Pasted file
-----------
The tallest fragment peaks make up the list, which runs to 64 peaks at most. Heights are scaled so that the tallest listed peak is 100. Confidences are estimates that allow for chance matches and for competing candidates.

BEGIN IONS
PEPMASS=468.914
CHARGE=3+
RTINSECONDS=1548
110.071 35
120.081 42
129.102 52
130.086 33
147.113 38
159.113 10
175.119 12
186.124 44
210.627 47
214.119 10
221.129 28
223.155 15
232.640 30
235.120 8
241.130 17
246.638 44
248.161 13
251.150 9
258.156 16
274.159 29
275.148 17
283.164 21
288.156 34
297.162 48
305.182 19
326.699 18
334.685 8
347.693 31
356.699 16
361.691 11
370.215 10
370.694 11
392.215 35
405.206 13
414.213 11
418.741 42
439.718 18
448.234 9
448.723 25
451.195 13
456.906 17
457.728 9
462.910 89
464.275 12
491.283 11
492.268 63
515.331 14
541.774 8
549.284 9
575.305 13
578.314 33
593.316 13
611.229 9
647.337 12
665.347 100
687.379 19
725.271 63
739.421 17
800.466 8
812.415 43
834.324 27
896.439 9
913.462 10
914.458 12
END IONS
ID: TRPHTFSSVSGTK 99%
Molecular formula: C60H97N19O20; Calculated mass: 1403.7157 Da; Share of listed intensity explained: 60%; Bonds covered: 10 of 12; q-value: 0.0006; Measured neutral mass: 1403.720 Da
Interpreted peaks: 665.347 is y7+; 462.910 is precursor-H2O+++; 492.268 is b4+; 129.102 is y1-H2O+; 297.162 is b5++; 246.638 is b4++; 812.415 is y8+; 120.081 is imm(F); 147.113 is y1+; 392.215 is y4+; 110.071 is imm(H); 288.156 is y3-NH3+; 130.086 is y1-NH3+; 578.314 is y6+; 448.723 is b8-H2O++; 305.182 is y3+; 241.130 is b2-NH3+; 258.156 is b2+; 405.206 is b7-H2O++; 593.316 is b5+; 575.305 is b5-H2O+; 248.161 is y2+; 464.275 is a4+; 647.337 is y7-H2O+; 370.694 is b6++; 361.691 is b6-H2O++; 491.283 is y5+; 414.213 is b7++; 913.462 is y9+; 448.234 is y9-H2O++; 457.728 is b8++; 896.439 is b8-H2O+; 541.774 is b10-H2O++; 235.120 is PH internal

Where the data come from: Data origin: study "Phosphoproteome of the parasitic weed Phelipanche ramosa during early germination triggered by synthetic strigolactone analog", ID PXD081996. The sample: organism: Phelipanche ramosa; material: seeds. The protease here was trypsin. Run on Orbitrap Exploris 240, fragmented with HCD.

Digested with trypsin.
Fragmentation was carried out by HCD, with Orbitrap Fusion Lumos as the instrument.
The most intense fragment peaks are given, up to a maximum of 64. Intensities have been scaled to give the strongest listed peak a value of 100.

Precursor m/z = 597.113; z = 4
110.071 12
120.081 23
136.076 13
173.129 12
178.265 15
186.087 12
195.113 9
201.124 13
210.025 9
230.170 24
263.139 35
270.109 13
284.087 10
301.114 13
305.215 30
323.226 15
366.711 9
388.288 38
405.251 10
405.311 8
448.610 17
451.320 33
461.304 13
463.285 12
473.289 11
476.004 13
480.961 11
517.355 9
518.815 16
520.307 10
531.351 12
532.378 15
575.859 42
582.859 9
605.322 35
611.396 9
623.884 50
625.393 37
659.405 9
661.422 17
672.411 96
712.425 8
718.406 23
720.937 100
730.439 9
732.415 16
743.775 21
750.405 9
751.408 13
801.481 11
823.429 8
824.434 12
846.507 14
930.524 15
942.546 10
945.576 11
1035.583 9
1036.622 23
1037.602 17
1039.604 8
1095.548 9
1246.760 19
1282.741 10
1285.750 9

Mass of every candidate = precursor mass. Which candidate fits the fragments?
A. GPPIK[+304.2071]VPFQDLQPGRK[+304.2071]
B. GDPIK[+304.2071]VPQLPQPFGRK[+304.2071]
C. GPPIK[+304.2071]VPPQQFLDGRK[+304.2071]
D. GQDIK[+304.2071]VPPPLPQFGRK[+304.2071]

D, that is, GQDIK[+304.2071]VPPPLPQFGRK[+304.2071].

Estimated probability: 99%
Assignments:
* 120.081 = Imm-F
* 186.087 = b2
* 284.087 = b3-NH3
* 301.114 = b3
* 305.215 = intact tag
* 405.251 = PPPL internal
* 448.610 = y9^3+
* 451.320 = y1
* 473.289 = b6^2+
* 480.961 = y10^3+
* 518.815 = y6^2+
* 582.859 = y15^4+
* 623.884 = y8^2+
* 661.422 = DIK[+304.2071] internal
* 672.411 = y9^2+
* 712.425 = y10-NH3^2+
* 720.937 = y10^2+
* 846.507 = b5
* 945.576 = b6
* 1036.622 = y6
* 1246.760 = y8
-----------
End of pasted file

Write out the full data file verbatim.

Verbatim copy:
The tallest fragment peaks make up the list, which runs to 64 peaks at most. Heights are scaled so that the tallest listed peak is 100. Confidences are estimates that allow for chance matches and for competing candidates.

BEGIN IONS
PEPMASS=468.914
CHARGE=3+
RTINSECONDS=1548
110.071 35
120.081 42
129.102 52
130.086 33
147.113 38
159.113 10
175.119 12
186.124 44
210.627 47
214.119 10
221.129 28
223.155 15
232.640 30
235.120 8
241.130 17
246.638 44
248.161 13
251.150 9
258.156 16
274.159 29
275.148 17
283.164 21
288.156 34
297.162 48
305.182 19
326.699 18
334.685 8
347.693 31
356.699 16
361.691 11
370.215 10
370.694 11
392.215 35
405.206 13
414.213 11
418.741 42
439.718 18
448.234 9
448.723 25
451.195 13
456.906 17
457.728 9
462.910 89
464.275 12
491.283 11
492.268 63
515.331 14
541.774 8
549.284 9
575.305 13
578.314 33
593.316 13
611.229 9
647.337 12
665.347 100
687.379 19
725.271 63
739.421 17
800.466 8
812.415 43
834.324 27
896.439 9
913.462 10
914.458 12
END IONS
ID: TRPHTFSSVSGTK 99%
Molecular formula: C60H97N19O20; Calculated mass: 1403.7157 Da; Share of listed intensity explained: 60%; Bonds covered: 10 of 12; q-value: 0.0006; Measured neutral mass: 1403.720 Da
Interpreted peaks: 665.347 is y7+; 462.910 is precursor-H2O+++; 492.268 is b4+; 129.102 is y1-H2O+; 297.162 is b5++; 246.638 is b4++; 812.415 is y8+; 120.081 is imm(F); 147.113 is y1+; 392.215 is y4+; 110.071 is imm(H); 288.156 is y3-NH3+; 130.086 is y1-NH3+; 578.314 is y6+; 448.723 is b8-H2O++; 305.182 is y3+; 241.130 is b2-NH3+; 258.156 is b2+; 405.206 is b7-H2O++; 593.316 is b5+; 575.305 is b5-H2O+; 248.161 is y2+; 464.275 is a4+; 647.337 is y7-H2O+; 370.694 is b6++; 361.691 is b6-H2O++; 491.283 is y5+; 414.213 is b7++; 913.462 is y9+; 448.234 is y9-H2O++; 457.728 is b8++; 896.439 is b8-H2O+; 541.774 is b10-H2O++; 235.120 is PH internal

Where the data come from: Data origin: study "Phosphoproteome of the parasitic weed Phelipanche ramosa during early germination triggered by synthetic strigolactone analog", ID PXD081996. The sample: organism: Phelipanche ramosa; material: seeds. The protease here was trypsin. Run on Orbitrap Exploris 240, fragmented with HCD.

Digested with trypsin.
Fragmentation was carried out by HCD, with Orbitrap Fusion Lumos as the instrument.
The most intense fragment peaks are given, up to a maximum of 64. Intensities have been scaled to give the strongest listed peak a value of 100.

Precursor m/z = 597.113; z = 4
110.071 12
120.081 23
136.076 13
173.129 12
178.265 15
186.087 12
195.113 9
201.124 13
210.025 9
230.170 24
263.139 35
270.109 13
284.087 10
301.114 13
305.215 30
323.226 15
366.711 9
388.288 38
405.251 10
405.311 8
448.610 17
451.320 33
461.304 13
463.285 12
473.289 11
476.004 13
480.961 11
517.355 9
518.815 16
520.307 10
531.351 12
532.378 15
575.859 42
582.859 9
605.322 35
611.396 9
623.884 50
625.393 37
659.405 9
661.422 17
672.411 96
712.425 8
718.406 23
720.937 100
730.439 9
732.415 16
743.775 21
750.405 9
751.408 13
801.481 11
823.429 8
824.434 12
846.507 14
930.524 15
942.546 10
945.576 11
1035.583 9
1036.622 23
1037.602 17
1039.604 8
1095.548 9
1246.760 19
1282.741 10
1285.750 9

Mass of every candidate = precursor mass. Which candidate fits the fragments?
A. GPPIK[+304.2071]VPFQDLQPGRK[+304.2071]
B. GDPIK[+304.2071]VPQLPQPFGRK[+304.2071]
C. GPPIK[+304.2071]VPPQQFLDGRK[+304.2071]
D. GQDIK[+304.2071]VPPPLPQFGRK[+304.2071]

D, that is, GQDIK[+304.2071]VPPPLPQFGRK[+304.2071].

Estimated probability: 99%
Assignments:
* 120.081 = Imm-F
* 186.087 = b2
* 284.087 = b3-NH3
* 301.114 = b3
* 305.215 = intact tag
* 405.251 = PPPL internal
* 448.610 = y9^3+
* 451.320 = y1
* 473.289 = b6^2+
* 480.961 = y10^3+
* 518.815 = y6^2+
* 582.859 = y15^4+
* 623.884 = y8^2+
* 661.422 = DIK[+304.2071] internal
* 672.411 = y9^2+
* 712.425 = y10-NH3^2+
* 720.937 = y10^2+
* 846.507 = b5
* 945.576 = b6
* 1036.622 = y6
* 1246.760 = y8